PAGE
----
Questions About STDs You Want To Ask But Hesitate

Can a person get STD without having sex?

Yes.

You are a virgin, yet you can get an STD. Some of them happen by kissing, sharing needles, tattooing through unsterilized equipment, or skin-to-skin contact.

Many people think only a complete sexual intercourse is responsible for STDs. Wrong. Oral sex, too, can be a factor. Contact with an infected vagina, penis, or anus or even somebody’s mouth can give you a disease. Sores, secretion, and broken skin are something to watch out for. In rare cases, Chlamydia is found to infect the throat.

You can get Hepatitis A from contaminated food.

You can get Trichomoniasis, STD that spreads through Trichomonas vaginalis, through the use of unwashed sex toy or touching your genitals through unwashed hands or sharing towels, clothes, and sheets.

How does a person know he or she has STD?

They probably cannot.

Many sexually transmitted diseases show no symptoms. Those that do generally show symptoms that imitate other diseases. You think you have flu, but it could be the beginning of an HIV infection!

To make matters worse, it is possible to have multiple STDs simultaneously. This makes it tougher to diagnose.

The only way to make sure you have or don’t have STD is: get yourselves tested. 

In case a person has unprotected sex when should they get tested?

You can get tested the very next day; but, according to doctors, it may take days or weeks after sex for the virus or bacteria to multiply to a level that they get noticed in test samples. So, it is good to get retested after a month or so after sex.

What is the cure for STDs?

There is no cure for some STDs; some do have.

Hepatitis A and B, and a few strains of HPV can be prevented through vaccine if done before contracting these diseases.

According to doctors, STDs caused by bacteria can be cured, especially when treated on time. They include chlamydia, trichomoniasis, syphilis, and gonorrhea.

STDs caused by viruses are not curable so far. However, there are treatments available to control them. Such diseases include hepatitis A, B, and C, HPV, herpes simplex 1 and 2, and HIV/AIDS.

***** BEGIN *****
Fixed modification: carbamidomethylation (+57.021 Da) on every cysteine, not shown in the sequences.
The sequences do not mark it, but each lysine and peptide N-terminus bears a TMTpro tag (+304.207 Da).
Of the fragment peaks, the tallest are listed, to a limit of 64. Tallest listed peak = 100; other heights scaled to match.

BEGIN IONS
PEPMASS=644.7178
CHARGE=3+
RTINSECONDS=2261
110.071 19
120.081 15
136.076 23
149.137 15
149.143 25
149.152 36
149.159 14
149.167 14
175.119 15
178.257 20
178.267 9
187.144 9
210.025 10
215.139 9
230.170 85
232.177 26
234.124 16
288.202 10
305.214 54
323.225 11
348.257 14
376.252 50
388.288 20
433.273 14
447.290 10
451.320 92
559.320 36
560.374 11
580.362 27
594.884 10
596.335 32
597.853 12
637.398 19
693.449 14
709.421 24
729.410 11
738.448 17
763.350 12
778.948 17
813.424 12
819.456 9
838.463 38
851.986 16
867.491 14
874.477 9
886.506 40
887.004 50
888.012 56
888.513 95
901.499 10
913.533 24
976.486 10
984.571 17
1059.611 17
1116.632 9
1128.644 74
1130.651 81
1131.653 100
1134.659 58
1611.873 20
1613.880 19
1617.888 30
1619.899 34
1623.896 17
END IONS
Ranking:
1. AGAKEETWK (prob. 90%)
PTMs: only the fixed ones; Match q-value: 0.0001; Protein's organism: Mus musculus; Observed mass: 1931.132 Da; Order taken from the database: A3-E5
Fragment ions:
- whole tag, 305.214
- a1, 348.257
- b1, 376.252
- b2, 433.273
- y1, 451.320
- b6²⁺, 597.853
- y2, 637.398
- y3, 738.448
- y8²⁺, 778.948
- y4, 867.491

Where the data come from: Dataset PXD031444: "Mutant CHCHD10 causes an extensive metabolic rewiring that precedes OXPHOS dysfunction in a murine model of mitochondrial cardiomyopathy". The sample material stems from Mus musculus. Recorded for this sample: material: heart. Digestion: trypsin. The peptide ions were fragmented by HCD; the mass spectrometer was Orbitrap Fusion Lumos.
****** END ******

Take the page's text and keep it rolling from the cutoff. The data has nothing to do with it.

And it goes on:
Can a fetus or a baby be infected, if its mother has STD?

Yes.

Certain STDs can harm a baby while it is in the womb, while others may affect it during birth. It is good to get yourselves tested before you plan a pregnancy. In case you are found HIV positive, it would be wiser to not have a baby until your doctor gives you the nod. If you are tested positive for any STD, get yourselves treated first and then plan your pregnancy to save your future baby’s health.

How can one prevent STDs?

Never have sex!

Well, this is an impractical suggestion. However, it is smart to not have sex with somebody who has rash, genital sores, discharge, or other doubtful symptoms. Also, if you doubt a person’s sexual life, please do not have unprotected sex with them. Unprotected sex is safe only when you and your partner do it solely with each other and if you both have been tested negative for STDs since six months.

Other ways to prevent STDs:

  • Never reuse syringes.
  • During blood transfusion, make sure the blood is tested for HIV.
  • Never share razors, tattoo equipment, needles, towels, and other personal items of people, no matter how close you are.
  • Wash your hands before and after having sex.
  • Know how to use condoms correctly. They may not be 100 per cent effective in preventing STDs, yet they keep you safe to a huge extent. Prefer latex ones.
  • Got yourselves vaccinated for hepatitis B.
  • Practice monogamy as far as possible.
  • Please avoid the use of nonoxynol-9 condoms, as the latest research shows that it may irritate vagina and cervix and can raise the risk of getting STD. Earlier, it was thought that these condoms prevented STDs by killing the microbes.

In case you are HIV infected or tested positive for any STD, please be responsible enough and observe abstinence until the doctor says it’s ok to have sex. Also, avoid breastfeeding baby.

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